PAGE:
The application state is defined in a single data structure, which should be a struct. This struct can have other structs as members, which allows you to add different sub-states as your app grows. The state struct should store your entire application state. This includes the UI state, navigation state and the state of your model layer.

Here’s an example of a state struct as defined in the Counter Example:

struct AppState: StateType {
    var counter: Int = 0
    var navigationState = NavigationState()
}

There are multiple things to note:

  1. Your app state struct needs to conform to the StateType protocol, currently this is just a marker protocol.
  2. If you are including ReSwiftRouter in your project, your app state needs to contain a property of type NavigationState. This is the sub-state the router will use to store the current route.

Derived State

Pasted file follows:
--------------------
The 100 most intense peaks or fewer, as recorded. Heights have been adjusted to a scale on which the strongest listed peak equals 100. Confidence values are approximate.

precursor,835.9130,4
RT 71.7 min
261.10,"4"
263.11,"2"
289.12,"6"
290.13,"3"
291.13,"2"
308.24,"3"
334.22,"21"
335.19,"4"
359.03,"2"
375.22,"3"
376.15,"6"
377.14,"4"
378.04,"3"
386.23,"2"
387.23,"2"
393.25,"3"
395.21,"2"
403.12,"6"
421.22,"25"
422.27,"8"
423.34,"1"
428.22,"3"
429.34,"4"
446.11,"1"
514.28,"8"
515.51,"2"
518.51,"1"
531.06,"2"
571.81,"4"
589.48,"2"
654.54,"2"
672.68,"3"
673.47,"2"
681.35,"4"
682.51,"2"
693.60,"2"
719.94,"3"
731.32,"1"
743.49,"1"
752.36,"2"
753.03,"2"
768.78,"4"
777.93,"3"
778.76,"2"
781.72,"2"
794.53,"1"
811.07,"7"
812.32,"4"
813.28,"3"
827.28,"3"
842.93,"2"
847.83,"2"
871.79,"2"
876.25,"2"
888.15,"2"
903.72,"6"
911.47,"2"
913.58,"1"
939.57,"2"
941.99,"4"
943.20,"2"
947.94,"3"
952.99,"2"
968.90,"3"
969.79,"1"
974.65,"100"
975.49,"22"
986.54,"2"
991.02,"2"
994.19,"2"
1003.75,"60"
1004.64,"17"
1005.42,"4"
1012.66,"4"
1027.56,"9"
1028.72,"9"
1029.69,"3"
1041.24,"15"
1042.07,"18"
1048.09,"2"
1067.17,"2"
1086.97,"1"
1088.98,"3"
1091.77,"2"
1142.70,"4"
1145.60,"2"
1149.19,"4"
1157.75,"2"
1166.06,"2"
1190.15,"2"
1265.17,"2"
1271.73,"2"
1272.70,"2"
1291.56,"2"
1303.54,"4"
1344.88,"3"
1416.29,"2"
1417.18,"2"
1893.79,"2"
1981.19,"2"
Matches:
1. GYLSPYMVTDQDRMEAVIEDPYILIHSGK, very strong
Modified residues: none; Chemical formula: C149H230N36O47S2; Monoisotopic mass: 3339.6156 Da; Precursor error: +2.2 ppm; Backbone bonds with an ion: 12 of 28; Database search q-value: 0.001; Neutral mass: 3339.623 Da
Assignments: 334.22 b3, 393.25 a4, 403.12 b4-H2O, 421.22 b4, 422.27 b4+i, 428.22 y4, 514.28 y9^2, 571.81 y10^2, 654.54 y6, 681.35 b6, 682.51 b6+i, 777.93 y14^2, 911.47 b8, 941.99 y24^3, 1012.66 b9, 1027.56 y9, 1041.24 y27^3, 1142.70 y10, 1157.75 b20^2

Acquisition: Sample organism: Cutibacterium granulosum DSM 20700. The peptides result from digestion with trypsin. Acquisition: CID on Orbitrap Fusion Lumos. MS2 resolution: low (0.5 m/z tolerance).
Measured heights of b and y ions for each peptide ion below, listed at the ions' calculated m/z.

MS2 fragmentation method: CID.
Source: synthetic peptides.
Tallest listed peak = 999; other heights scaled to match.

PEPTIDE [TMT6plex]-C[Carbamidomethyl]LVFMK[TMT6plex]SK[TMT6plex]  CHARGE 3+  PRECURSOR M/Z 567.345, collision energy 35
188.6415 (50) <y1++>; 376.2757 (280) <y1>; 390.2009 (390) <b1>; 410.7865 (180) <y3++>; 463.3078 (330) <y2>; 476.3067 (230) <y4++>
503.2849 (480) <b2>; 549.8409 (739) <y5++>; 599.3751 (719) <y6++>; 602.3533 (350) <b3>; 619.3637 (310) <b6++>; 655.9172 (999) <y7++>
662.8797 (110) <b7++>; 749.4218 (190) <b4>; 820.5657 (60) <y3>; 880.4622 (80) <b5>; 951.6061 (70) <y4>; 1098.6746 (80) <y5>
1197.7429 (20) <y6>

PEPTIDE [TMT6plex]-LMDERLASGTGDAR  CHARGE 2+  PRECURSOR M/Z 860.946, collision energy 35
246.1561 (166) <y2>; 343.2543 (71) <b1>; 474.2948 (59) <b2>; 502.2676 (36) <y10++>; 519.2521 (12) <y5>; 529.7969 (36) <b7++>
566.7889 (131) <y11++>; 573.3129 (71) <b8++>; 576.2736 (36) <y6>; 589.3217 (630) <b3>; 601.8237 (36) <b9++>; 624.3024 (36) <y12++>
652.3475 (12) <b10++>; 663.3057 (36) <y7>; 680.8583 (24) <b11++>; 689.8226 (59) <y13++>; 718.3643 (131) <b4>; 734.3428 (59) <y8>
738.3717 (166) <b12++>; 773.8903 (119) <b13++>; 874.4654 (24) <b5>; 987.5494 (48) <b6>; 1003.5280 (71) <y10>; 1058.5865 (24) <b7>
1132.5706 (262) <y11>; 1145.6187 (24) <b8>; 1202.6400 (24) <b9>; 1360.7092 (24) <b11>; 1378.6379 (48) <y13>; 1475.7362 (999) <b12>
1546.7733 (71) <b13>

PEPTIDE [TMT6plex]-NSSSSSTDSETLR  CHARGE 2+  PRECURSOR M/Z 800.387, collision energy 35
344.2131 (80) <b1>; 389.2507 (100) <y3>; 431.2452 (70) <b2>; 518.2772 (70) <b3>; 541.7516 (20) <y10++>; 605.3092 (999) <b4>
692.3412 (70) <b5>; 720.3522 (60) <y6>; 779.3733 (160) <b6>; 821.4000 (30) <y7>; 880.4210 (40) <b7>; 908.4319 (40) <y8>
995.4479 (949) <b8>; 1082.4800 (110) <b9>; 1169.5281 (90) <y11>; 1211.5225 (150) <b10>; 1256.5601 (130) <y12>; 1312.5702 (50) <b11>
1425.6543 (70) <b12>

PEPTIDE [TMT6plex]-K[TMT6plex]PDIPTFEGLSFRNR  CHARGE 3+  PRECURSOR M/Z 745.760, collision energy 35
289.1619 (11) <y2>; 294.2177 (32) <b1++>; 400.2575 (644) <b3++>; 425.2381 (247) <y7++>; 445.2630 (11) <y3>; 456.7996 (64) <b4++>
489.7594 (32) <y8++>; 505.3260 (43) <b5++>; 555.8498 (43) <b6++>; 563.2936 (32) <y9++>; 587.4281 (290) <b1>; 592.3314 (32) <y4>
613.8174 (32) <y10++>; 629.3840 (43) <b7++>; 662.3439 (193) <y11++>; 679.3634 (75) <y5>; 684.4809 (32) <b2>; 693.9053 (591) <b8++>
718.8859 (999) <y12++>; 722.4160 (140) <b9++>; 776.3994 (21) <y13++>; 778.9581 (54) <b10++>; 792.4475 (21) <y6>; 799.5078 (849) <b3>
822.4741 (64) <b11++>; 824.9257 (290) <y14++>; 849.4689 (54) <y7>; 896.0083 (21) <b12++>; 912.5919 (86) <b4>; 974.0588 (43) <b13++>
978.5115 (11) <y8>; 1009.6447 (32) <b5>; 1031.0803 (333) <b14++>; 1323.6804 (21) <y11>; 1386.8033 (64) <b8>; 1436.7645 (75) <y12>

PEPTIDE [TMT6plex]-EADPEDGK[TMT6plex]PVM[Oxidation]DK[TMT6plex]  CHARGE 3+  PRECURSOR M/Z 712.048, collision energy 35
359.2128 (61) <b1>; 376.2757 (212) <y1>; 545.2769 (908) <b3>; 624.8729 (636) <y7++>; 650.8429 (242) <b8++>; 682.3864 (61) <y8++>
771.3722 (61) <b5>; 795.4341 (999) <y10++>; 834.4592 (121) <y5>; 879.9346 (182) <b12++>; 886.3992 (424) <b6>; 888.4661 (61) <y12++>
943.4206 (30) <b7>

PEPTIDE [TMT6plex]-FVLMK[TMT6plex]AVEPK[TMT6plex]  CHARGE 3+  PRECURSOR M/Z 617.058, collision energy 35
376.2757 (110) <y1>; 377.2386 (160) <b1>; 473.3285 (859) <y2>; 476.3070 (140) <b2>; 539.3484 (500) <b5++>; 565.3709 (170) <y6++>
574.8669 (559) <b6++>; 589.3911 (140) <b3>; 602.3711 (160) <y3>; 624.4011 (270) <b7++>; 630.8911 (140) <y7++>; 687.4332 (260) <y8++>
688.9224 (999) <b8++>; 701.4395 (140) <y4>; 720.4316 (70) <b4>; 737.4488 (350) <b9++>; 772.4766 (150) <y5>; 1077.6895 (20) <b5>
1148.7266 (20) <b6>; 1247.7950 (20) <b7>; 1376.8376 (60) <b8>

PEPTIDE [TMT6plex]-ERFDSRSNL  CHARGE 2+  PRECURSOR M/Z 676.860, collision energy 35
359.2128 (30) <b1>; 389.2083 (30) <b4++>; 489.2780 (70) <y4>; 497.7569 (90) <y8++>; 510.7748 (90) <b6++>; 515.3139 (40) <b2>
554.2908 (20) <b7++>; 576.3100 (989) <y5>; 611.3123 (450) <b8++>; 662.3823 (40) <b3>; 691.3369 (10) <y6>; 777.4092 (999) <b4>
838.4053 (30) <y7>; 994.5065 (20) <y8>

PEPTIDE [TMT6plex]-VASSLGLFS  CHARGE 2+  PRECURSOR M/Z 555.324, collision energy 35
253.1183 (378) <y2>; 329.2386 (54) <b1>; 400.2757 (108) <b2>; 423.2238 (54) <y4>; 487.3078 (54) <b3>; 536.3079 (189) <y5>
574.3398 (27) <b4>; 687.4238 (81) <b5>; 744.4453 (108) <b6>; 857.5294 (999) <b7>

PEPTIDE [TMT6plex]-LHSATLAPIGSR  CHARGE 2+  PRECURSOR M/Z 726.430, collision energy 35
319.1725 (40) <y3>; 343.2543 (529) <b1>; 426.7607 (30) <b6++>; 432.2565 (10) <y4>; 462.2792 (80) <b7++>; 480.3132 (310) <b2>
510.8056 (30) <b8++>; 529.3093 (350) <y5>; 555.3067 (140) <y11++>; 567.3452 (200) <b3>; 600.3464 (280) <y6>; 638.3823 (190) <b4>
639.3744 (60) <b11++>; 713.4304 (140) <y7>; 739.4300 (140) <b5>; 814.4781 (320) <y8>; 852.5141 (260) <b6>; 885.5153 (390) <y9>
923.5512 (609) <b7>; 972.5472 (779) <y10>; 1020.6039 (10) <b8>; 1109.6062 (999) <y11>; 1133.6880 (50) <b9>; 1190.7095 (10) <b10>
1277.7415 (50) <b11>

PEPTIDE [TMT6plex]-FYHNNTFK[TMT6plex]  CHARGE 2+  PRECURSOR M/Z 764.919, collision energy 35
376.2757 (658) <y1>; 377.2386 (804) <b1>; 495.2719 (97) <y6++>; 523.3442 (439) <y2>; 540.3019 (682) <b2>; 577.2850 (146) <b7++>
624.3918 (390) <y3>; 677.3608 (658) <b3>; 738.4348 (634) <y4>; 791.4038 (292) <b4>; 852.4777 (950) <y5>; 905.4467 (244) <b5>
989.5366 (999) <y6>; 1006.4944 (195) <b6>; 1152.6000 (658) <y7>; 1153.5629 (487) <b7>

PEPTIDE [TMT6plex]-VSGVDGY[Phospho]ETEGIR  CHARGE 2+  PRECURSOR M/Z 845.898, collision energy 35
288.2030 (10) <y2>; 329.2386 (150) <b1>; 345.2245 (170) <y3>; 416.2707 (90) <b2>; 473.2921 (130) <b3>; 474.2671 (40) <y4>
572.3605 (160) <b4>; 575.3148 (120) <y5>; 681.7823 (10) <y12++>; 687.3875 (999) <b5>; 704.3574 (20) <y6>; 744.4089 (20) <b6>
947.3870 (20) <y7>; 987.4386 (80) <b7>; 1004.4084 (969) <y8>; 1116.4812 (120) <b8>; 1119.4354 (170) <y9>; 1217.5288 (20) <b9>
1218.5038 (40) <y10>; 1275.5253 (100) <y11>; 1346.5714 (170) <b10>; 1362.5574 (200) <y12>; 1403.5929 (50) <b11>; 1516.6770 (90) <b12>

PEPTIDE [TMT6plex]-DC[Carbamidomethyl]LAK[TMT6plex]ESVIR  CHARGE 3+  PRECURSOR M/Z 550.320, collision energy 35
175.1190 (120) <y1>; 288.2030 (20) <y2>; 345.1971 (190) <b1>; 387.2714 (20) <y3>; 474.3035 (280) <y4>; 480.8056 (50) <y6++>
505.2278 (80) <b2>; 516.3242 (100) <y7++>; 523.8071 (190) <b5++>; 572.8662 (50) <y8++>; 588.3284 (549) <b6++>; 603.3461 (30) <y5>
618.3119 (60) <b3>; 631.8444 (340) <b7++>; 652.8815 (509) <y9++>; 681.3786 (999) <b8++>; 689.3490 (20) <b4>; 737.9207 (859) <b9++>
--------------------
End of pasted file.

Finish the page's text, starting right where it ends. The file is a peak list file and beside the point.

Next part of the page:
Note that you don’t need to store derived state inside of your app state. The app state should store all the information that uniquely identifies the current state and allows it to be reconstructed, but none that can be easily derived. For example, instead of directly storing a UIImage you should store a URL that can be used to fetch the image from a cache or a download.

Actions

Actions are used to express intended state changes. Actions don’t contain functions. Instead, they provide information about the intended state change. For example, the user to be deleted in a DeleteUser action. In your ReSwift app you will define actions for every possible state change that can happen. Reducers handle these actions and implement state changes based on the information the actions provide. All actions in ReSwift conform to the Action protocol, which currently is just a marker protocol.

To provide your own action, simply create a type that conforms to the Action protocol:

struct SetOAuthURL: Action {
    let oAuthUrl: URL
}

Reducers